A customer who comes to BYOG Logo sometimes has a look on their face that we’ve come to translate as, “This isn’t cheap. I’m surprised by how much more this is going to cost. Why isn’t it cheaper?”
The simple truth is we don’t peddle shoddy products. Like any kind of clothing, you know when you’re buying a thin t-shirt or that those cheap running shoes from the Big Box Department Store isn’t going to last for long. The buttons will fall off, the soles will wear out, the zippers get stuck or break, or they just fade in the washing machine.
Embroidery adds an extra layer of artistry and craftsmanship to the garment. So if you take a cheap shirt and apply some quick embroidery to it, it’s not going to last. That might be fine if you just need a piece for a short period, like a field trip with the kids, but we’re not interested in that kind of work. And since we’re talking about embroidery we can also assume you need something to last. Screen printing is a better option for short-term apparel.
We take embroidery seriously. Here are five ways you can tell lousy embroidery work from the good.
The design or patterns don’t match up
If we’re stitching a pattern, like a floral print, into a space on a bag, hat, or other piece of clothing, mass-produced embroidery on the cheap often won’t line up. Imagine a flower where a few petals are misaligned. Or a series of squares, circles, or repeating patterns that are just a little bit off.
We’ve all seen a tile floor where one of the tiles is out of step, upside down, or rotated askew from the rest. Some people might argue they’re not bothered by this, but it doesn’t mean the work wasn’t the best it could be.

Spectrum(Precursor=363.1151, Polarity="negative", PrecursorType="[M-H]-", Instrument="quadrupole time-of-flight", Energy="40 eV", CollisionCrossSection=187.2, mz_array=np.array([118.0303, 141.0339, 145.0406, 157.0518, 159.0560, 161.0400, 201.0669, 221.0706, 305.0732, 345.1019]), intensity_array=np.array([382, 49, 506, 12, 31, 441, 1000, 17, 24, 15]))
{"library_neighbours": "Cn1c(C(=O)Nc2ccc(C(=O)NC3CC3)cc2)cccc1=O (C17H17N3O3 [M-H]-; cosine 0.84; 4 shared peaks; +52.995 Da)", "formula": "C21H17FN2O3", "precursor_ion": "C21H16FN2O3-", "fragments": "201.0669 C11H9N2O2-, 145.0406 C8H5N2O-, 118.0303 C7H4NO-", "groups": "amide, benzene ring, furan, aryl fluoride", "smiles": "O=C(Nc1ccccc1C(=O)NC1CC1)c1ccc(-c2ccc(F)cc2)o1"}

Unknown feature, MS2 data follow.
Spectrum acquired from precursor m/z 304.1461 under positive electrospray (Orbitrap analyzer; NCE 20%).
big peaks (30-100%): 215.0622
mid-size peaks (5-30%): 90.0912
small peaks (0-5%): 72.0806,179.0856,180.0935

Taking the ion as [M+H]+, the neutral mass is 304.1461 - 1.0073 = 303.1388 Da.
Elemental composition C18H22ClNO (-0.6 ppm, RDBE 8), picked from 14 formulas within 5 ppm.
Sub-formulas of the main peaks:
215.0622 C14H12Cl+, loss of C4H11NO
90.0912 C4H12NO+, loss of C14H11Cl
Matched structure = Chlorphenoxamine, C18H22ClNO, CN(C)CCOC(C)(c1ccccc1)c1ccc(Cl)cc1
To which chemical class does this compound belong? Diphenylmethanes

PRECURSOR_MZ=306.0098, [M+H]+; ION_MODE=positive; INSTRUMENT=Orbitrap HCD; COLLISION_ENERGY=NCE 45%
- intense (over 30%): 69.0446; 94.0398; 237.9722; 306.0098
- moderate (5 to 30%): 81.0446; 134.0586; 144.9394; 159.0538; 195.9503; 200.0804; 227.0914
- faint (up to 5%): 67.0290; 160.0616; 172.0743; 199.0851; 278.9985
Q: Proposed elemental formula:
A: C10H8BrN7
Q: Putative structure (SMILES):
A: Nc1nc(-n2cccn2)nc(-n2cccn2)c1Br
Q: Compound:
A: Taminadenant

There are too many jump stitches
Jump stitches are about what they sound like: anytime a a stitch has to “jump” from one space to another. The result is a single thread that forms a line “as the crow flies” to the next spot where the same thread color is used. BYOG hides these threads by reducing the number of times we have to jump stitch and by hiding the rest of the unavoidable jumps on the underside or back of a garment so they’re not visible.
Inefficient stitching not done all at once
Related to jump stitches, you want to pay attention to the stitching paths. Generally you want all parts of the same thread done at the same time. This improves consistency in the thread’s appearance. Similar to painting a room, you typically want to paint all visible areas with the same color, same brand, same “purchase” of paint. Because if you buy a gallon today and buy another gallon next month, the paint is probably close but differences in the mix and handling can make it a little bit different.
The same goes for threads, which can be slightly different from one thread spool to another.
Mis-matched stitch angles and overlaps
You can look at the threads in a piece and like the ridges of a potato chip they should all be in the same direction. Depending on the artwork, the embroidery work can be vertical, horizontal, at ninety degrees, or any other angle in between. The angles are determined by the colors, artwork, and the intended effect in a good piece of embroidery. And each element of the artwork can stand on its own.
Bad embroidery will switch angles in different parts of the artwork. Like a road that changes direction for seemingly random stretches, it makes the texture look sloppy and can make text harder to read.
The final product is warped or piles up
The final product is the best tell. If you look at an embroidered design and notice the edges want to curl up as if it’s puckering from the tension, that’s a sign of bad embroidery or a cheaper quality source fabric. Thin shirts, for example, often can’t hold up to the tension from a large area of embroidery.
Are the rest of the stitches attractive without being too dense? Does it feel too stiff? Bad embroidery work will lack underlay stitching that causes shifting and gaps in the threads, like a house without a foundation.